July 9, 2019, by Kristin Neva
My world changed forever 13 years ago when I became a mom. I lay in the hospital bed with my newborn daughter’s crib next to me and my husband sitting nearby. I was in so much pain I felt like I couldn’t move.
“Sara’s turning blue!” Todd said, panicked.
My pain ceased to exist. I leaped out of bed, pulled the call cord in the bathroom, ran into the hall, and yelled, “Baby’s choking!”
A nurse came quickly, but by that time Sara was already fine. Todd’s lifeguard training had kicked in, and he had turned her facedown and patted her back to help her get the mucus out.
With my heart still racing, I held my little girl, acutely aware that my precious child was vulnerable. It was my duty to protect her from the world.
Every night I prayed, “God, thank you for Sara. Keep her safe and healthy, and help her to keep breathing.” I worried about sudden infant death syndrome. I charted her poops. I researched vaccines, nipple confusion, and BPA. Sara grew, and I managed our lives.
On a family vacation to Disney World when Sara was 3 and I was pregnant with my son, Isaac, Sara picked out a small, stuffed dog to bring home as a souvenir. Lady was Sara’s new best friend. Sara took her everywhere and slept with her.
One night, we couldn’t find Lady at bedtime. Sara was in tears. After a week of searching the house and looking into my heartbroken little girl’s eyes, I decided to buy a replacement Lady.
It was not so easy. The Disney Store said Lady was available only in the theme park. Eventually, I found a seller on eBay who made occasional trips to the park to purchase toys and then resold them for twice the price to distressed parents like me. A new Lady arrived, and all was right with the world.
But a year later, Todd was diagnosed with ALS, and our world changed forever — again.
I felt blindsided, struggling to process the diagnosis. This was a problem I could not solve.
My mind raced. What was our future going to be? Anxiety filled me. How was I going to raise the kids by myself? How would I support them with my liberal arts degree?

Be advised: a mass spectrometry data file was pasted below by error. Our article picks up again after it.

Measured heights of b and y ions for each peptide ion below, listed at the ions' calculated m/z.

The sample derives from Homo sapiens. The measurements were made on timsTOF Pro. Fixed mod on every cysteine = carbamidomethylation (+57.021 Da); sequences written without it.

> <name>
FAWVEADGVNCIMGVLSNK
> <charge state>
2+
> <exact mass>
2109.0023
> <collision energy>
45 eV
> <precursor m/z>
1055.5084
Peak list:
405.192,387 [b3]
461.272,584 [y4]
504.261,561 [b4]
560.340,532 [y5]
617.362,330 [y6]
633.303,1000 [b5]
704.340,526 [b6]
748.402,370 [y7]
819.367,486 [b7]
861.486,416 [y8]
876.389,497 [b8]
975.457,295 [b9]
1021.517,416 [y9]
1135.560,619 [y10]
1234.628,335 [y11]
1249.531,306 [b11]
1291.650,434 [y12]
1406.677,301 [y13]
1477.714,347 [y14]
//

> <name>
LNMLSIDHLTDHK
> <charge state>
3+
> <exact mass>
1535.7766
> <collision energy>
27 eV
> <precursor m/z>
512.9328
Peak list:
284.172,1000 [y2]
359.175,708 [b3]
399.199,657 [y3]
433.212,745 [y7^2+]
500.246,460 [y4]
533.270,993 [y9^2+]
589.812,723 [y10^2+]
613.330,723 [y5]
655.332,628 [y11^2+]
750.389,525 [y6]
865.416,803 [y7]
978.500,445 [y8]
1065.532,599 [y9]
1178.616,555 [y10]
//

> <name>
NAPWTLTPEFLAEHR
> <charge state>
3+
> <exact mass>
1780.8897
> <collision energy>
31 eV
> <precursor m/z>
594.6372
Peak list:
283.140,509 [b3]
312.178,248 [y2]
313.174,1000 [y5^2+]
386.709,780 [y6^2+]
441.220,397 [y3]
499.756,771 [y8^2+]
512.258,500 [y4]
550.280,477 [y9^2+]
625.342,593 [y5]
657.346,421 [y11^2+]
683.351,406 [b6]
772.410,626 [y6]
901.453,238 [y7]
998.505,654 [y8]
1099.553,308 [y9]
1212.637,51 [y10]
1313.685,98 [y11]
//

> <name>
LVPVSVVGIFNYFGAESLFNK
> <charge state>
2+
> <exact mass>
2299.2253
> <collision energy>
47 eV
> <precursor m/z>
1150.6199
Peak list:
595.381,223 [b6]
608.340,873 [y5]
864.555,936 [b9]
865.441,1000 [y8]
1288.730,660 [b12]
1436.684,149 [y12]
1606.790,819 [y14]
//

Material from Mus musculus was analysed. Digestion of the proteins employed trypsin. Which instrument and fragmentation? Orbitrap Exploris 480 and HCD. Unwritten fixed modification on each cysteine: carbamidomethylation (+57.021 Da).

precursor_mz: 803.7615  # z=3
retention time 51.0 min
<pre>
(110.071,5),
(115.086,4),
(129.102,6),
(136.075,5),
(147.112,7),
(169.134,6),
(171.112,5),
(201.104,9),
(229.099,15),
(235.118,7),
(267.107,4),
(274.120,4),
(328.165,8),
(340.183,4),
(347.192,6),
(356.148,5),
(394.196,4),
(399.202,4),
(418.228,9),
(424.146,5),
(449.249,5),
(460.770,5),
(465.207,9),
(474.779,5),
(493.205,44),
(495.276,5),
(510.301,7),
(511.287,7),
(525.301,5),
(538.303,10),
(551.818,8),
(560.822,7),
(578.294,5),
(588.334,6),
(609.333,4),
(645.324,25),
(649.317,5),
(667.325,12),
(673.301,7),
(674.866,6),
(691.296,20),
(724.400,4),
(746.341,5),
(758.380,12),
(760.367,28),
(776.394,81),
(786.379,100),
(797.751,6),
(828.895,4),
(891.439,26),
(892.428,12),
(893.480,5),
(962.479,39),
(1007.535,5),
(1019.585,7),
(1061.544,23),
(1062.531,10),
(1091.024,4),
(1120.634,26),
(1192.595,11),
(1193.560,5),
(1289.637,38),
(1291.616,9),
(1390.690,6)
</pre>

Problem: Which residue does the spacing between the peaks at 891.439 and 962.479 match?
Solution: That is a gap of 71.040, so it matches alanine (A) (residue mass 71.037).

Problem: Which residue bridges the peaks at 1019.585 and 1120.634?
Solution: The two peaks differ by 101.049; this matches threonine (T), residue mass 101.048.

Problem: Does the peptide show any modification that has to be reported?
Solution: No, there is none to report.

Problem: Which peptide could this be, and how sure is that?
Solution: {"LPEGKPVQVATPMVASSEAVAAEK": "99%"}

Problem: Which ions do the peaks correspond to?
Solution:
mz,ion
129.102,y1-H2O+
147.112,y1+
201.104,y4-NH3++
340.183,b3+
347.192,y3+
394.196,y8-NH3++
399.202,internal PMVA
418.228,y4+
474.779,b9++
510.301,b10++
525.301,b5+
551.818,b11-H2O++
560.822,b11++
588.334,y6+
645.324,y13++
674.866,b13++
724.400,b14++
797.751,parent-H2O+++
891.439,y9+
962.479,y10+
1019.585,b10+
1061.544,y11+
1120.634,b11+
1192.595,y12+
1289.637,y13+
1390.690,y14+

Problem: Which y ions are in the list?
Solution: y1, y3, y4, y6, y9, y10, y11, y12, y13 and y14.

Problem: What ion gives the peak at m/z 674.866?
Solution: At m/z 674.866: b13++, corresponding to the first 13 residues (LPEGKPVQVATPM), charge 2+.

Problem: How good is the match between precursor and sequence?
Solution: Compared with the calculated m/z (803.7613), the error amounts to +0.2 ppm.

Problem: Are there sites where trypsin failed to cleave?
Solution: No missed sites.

For the sake of my family, I was desperate to get a grip, so I found a counselor. “I want my children to feel like they are in a secure world,” I told him. “I want to protect them from pain.”
“You can’t protect them from pain,” he said, “but you can prepare them to go through it.”
We all need to prepare our children to face life’s inevitable challenges. Children who have a parent with ALS will have that struggle to deal with. Other kids will face different problems.
One evening during the year after Todd’s diagnosis, our family, along with my mother, went out to eat at Red Robin, which is much loved because they offer the kids free balloons.
Later at home, the kids were playing, and we heard a loud pop! followed by silence, and then “Whaaa!” Sara’s balloon had hit a hallway light. She was heartbroken.
My mother tried to distract her, but Todd said, “That’s OK. She needs to grieve.”
Supermom me would have promised that we’d get a balloon at the dollar store in the morning, but I let Todd take this one, instead.
“Come here, sweetheart.” Todd grabbed her hand and led her to the living room. Sara crawled up onto his lap. He held her, and she cried. He whispered, “It’s OK. It’s OK.”
Before Todd’s diagnosis, I tried my best to shield my children from pain and hurt. Post-diagnosis, I sometimes let them be sad so they can develop grieving skills.
If our child is being bullied or if we need to mediate sibling conflict, we should obviously step in and act, but at other times, we can recognize that our role is to support and comfort through the pain rather than try to erase it.
This article originally appeared in ALS News Today: Sometimes in Parenting, We Decide to Prepare, Not Protect.